First briefly and clearly state how well your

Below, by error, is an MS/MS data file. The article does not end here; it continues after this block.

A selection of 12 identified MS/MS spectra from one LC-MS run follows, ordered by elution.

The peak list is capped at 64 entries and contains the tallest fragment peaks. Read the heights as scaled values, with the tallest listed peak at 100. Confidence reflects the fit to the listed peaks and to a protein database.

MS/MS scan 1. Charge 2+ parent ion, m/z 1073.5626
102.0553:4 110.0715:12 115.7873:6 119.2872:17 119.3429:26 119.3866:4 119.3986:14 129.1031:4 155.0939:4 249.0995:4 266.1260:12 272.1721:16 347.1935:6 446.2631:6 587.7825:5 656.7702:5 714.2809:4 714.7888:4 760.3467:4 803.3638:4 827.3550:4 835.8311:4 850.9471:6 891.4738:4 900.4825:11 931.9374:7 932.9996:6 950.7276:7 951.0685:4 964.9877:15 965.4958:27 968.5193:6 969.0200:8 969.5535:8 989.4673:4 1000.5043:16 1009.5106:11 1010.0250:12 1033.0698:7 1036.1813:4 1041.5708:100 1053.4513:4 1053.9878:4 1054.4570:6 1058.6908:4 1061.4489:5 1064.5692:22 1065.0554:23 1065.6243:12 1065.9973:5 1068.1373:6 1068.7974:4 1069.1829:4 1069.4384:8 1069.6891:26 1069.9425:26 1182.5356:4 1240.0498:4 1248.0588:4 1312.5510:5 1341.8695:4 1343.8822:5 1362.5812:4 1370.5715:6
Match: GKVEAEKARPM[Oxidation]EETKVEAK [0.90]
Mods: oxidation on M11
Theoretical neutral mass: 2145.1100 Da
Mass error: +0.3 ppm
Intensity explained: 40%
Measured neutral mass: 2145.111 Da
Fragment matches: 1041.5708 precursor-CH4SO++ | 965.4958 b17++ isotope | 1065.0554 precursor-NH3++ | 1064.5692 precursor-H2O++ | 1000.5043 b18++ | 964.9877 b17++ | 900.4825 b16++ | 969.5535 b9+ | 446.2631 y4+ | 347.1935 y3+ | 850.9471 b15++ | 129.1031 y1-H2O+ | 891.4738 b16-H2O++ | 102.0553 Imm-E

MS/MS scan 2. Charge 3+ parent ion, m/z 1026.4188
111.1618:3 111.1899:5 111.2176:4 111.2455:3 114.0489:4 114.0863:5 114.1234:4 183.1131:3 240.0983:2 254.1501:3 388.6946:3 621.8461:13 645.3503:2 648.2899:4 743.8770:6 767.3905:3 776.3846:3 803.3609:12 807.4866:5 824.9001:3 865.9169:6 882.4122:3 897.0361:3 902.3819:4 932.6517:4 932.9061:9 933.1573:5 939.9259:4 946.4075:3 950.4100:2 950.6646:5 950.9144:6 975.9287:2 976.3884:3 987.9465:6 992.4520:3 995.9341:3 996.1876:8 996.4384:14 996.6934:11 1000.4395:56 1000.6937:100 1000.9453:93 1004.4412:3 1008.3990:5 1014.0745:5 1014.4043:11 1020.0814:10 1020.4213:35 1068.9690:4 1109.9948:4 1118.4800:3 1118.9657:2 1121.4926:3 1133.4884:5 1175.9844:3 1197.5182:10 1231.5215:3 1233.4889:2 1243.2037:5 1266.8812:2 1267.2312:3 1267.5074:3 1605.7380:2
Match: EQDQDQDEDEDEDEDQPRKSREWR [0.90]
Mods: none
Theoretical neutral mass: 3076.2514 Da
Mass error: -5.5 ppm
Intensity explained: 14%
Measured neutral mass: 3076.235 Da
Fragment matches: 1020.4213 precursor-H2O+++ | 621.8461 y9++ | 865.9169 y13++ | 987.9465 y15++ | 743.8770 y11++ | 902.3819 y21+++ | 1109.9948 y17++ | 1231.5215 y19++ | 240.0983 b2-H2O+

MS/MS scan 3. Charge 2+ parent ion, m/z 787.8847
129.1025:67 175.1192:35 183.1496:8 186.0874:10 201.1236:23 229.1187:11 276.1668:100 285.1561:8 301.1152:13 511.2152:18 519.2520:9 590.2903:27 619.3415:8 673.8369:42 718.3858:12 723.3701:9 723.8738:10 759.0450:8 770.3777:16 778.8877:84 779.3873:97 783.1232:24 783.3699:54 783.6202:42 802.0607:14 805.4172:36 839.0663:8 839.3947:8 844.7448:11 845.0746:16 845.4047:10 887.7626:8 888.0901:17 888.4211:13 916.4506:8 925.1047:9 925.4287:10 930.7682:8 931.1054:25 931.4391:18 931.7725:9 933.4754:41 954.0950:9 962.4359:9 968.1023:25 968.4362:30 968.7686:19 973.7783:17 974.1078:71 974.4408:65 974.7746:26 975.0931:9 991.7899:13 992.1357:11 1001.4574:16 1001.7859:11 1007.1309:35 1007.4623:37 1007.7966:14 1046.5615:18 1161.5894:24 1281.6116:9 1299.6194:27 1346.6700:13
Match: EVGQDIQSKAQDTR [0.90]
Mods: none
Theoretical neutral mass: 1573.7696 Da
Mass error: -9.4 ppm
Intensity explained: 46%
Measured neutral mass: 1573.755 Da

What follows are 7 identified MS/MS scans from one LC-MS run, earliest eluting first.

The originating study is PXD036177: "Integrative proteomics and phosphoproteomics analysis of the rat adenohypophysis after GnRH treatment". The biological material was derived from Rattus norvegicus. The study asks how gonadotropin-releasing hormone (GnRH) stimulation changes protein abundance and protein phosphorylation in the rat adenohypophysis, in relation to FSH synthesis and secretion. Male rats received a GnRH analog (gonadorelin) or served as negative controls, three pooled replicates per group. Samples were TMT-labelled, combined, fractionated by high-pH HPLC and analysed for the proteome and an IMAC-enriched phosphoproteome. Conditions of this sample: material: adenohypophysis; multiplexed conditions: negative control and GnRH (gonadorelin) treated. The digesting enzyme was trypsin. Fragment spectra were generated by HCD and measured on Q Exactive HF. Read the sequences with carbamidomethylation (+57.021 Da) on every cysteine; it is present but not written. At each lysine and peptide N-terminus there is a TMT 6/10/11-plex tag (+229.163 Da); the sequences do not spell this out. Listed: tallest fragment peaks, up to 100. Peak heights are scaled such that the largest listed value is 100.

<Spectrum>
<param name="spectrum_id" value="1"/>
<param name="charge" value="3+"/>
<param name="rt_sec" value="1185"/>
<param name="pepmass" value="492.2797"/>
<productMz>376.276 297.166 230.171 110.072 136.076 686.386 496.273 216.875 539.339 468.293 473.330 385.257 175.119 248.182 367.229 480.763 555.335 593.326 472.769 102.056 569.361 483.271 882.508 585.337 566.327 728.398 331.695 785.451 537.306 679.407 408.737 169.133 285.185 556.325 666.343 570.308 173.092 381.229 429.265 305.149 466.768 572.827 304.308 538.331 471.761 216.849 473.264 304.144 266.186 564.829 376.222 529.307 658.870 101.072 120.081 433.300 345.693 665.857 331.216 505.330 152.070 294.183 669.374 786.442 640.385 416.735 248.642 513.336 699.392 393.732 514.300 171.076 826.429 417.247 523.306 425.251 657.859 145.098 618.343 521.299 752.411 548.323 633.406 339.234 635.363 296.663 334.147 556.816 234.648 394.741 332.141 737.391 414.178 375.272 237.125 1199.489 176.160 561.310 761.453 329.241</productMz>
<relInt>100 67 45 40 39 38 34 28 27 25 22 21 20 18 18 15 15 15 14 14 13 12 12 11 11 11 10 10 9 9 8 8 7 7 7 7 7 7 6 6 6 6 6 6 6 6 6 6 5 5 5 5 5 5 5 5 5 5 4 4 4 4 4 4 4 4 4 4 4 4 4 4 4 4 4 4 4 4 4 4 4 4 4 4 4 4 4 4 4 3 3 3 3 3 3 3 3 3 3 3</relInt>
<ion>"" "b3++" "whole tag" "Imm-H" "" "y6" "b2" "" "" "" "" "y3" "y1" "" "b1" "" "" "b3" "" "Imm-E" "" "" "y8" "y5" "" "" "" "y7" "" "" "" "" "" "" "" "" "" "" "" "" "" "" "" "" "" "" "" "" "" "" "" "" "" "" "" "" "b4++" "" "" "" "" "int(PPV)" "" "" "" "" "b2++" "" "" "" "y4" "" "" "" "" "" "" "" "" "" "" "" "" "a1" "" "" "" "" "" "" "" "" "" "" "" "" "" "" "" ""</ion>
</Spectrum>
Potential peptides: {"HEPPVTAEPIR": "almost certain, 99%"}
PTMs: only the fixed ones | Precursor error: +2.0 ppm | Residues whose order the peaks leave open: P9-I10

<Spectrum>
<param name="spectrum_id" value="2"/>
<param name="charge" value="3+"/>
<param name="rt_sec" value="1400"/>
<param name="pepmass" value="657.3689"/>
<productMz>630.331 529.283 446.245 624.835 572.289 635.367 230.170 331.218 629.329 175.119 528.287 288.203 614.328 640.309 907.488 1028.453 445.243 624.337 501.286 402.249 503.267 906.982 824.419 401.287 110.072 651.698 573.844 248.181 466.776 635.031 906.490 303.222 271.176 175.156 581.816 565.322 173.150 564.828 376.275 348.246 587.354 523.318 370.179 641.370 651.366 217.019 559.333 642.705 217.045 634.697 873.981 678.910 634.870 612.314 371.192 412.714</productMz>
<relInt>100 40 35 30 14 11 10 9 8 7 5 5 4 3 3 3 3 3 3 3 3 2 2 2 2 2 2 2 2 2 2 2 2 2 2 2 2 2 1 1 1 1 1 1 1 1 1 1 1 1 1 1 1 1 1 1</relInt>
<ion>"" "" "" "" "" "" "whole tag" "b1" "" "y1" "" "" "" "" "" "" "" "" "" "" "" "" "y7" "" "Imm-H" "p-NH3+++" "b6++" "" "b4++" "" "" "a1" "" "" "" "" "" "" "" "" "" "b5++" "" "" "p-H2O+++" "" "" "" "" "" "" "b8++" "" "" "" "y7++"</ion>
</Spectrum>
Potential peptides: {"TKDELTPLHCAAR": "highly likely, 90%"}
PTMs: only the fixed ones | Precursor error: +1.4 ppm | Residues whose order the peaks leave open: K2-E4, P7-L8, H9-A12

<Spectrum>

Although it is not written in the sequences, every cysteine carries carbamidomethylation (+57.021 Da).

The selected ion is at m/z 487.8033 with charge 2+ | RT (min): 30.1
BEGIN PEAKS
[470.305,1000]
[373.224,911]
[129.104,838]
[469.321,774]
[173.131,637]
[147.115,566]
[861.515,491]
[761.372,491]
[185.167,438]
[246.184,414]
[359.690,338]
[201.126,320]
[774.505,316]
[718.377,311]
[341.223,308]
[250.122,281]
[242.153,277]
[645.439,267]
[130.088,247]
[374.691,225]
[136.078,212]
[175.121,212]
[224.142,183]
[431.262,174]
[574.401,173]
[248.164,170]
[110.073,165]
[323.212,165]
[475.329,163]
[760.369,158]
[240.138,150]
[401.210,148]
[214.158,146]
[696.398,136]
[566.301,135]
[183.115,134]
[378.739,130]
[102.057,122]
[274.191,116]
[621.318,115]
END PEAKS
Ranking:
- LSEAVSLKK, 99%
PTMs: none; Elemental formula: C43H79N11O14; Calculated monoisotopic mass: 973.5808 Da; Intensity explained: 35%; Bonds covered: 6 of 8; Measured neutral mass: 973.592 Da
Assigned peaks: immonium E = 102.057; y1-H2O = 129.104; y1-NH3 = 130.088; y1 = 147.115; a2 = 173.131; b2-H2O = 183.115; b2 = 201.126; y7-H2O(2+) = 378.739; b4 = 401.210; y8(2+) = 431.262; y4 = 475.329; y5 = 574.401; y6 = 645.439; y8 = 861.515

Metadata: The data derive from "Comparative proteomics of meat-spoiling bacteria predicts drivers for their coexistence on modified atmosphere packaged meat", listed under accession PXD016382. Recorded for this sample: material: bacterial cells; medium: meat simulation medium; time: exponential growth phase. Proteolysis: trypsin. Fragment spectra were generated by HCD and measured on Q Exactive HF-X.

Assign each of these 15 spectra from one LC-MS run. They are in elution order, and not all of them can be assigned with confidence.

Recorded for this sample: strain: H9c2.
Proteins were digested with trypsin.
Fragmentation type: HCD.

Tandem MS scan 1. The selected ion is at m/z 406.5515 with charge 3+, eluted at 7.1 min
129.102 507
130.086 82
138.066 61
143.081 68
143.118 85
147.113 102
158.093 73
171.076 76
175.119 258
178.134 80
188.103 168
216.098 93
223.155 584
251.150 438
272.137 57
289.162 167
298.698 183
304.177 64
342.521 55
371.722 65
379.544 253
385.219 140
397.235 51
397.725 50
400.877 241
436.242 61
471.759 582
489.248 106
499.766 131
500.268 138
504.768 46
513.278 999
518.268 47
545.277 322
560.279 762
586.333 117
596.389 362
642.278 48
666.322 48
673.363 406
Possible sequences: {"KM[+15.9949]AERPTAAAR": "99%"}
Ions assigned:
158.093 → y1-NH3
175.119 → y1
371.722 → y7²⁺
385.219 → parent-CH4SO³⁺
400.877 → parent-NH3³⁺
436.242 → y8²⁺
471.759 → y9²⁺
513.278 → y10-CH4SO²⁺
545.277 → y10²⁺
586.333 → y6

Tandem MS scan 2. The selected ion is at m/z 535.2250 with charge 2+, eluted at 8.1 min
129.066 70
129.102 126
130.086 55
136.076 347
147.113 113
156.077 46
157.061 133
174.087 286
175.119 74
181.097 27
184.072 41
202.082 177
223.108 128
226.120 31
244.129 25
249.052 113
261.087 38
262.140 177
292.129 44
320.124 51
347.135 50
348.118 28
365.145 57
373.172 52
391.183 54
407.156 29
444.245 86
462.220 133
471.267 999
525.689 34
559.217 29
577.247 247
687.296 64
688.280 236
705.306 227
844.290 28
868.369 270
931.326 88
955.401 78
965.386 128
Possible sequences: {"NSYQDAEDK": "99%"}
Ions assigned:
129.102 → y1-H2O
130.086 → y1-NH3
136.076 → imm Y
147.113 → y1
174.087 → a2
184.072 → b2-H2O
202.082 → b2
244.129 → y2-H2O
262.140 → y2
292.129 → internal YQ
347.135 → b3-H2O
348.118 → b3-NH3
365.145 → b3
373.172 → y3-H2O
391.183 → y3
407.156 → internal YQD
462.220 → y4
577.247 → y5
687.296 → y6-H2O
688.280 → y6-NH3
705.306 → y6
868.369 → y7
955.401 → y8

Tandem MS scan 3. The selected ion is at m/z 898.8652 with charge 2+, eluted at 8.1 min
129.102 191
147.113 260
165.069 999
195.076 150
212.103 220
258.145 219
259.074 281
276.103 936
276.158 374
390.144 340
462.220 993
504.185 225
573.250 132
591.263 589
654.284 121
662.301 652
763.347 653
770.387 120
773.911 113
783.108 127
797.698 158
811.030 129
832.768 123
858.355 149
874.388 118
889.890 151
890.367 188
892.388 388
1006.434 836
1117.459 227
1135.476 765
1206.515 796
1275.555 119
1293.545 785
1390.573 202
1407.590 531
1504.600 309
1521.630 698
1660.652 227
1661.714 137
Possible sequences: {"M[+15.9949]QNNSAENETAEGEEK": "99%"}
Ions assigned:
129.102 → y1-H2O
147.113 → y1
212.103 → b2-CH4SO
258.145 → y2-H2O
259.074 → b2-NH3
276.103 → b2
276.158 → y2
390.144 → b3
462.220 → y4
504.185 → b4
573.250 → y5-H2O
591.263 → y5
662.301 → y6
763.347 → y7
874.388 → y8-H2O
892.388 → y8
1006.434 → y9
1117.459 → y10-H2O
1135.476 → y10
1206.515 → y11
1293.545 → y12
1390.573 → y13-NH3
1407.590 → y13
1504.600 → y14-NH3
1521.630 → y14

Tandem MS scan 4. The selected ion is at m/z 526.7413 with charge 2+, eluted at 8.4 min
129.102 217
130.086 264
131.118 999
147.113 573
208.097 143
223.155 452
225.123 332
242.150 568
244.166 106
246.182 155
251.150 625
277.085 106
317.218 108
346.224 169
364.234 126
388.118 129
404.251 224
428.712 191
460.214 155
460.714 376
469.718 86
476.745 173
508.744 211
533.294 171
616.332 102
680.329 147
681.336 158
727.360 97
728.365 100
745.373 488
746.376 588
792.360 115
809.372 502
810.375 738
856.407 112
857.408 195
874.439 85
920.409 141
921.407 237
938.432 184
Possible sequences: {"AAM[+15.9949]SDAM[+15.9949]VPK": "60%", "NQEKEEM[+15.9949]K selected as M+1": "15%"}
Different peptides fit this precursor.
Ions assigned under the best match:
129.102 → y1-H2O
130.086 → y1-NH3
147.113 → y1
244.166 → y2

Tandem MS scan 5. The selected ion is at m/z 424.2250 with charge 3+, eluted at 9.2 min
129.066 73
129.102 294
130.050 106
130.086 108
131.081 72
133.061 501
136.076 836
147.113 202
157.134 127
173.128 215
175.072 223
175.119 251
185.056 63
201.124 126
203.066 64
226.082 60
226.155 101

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Unformatted text preview: the lab notebook, but will not be graded. These items need to be prepared separately for each question. 1) Results. Begin by preparing the required graphs (if any) and then doing the required calculations. Next prepare a simple table of your processed data (e.g. the different rates for the different experimental conditions). Once the table is prepared, you then need to provide a brief statement describing what the table shows. Do not make interpretations of your results at this time. 2) Discussion. For each question you need to do the following. First, briefly and clearly state how well your predictions and results matched (be sure to mention the data that supports your claim). In the case of a good match, conclude with a simple declarative statement of what was learned this should be expressed in the terms of your hypothesis. In the case of a poor match, describe what you think went wrong and propose the specific changes that you think would improve your results were you to perform the experiment again. These changes may be to the manner in which you performed the experiment or to your original hypotheses. *** Biology 05LA – Fall Quarter 2012 Lab 4 – page 6 The questions that will be addressed by the experimental labs this quarter are listed below or within the relevant lab exercise. The Enzyme Lab. 1) How will increasing substrate concentration affect the rate (v0) of an enzymatic reaction if the enzyme concentration is held constant for the different trials? 2) How will altering pH affect the rate (v0) an enzymatic reaction? The Fermentation and Respiration Lab – these will be presented with the lab exercise. Learning Goals/Desired Outcomes 1) Be able to define and differentiate between the following pairs of terms: a) inductive reasoning – deductive reasoning. b) hypothesis – prediction. (an “educated guess” will not be considered as an adequate definition of a hypothesis!) c) experimental protocol – experimental strategy. 2) Be able to explain why gaining a thorough knowledge of the known facts related to a particular question is a vital prerequisite to proposing a hypothesis for that question. Biology 05LA – Fall Quarter 2012 Lab 5 – page 1 LAB #5: ENZYMES Enzymes are organic catalysts that participate in the chemical conversion of one organic molecule to another. The molecule that is acted upon by an enzyme is known as its substrate and the molecule that is formed by the reaction is called its product. Enzymes participate in these reactions without being chemically changed as they are completed. Thus, one molecule of an enzyme could theoretically catalyze many conversions of substrate to product. This recycling of enzyme in multiple conversions of substrate to product is referred to as the catalytic cycle of an enzyme. It is described in the box to the right. When enzymes were first discovered, they were E+S ES EP E+P given a wide variety of names. For example, the enzyme that initiates the digestion of starch in the mouth, salivary The catalytic cycle of an enzyme occurs in 3 steps. amylase, was called ptyalin. Currently, enzymes are The enzyme and substrate bind to form an enzymenamed systematically by what they do. The ending "ase" substrate complex . While bound to the enzyme, the identifies a substance as an enzyme. This ending is substrate is converted to product resulting in an preceded by a stem which indicates a specific substrate, enzyme-product complex. The product is then released and the enzyme if free to bind another substrate molecule. the general nature of the substrate, or the type of action catalyzed by the enzyme. For example, succinic dehydrogenase removes two atoms of hydrogen from succinic acid, while hydrolases insert a molecule of water across a bond and thereby hydrolyze a compound. Most enzymes are proteins and are sensitive to environmental conditions. Enzymes, like most proteins, can be irreversibly damaged or denatured by high temperatures or pH extremes. There are a number of fascinating exceptions to these general rules: enzymes whose critical component is not protein, enzymes from organisms that thrive in super-heated ocean volcanic vents, and enzymes that operate quite well at very acidic or alkaline conditions normally viewed as deadly for all life. All enzymes, even the unusual ones, have conditions of temperature, pH, and concentrations of enzyme and substrates that promote their most efficient activity. In today's exercises, we will examine the activity of bovine intestinal alkaline phosphatase when exposed to variations in two of the above parameters. This enzyme normally operates in the intestines of cattle, away from the acidic stomachs (cattle have more than one), breaking down a variety of phosphorylated compounds found in their food. Alkaline phosphatase can hydrolyze the artificial substrate p-nitrophenylphosphate, giving us a convenient way to make quantitative measurements of its activity under different conditions. The basis for this convenien...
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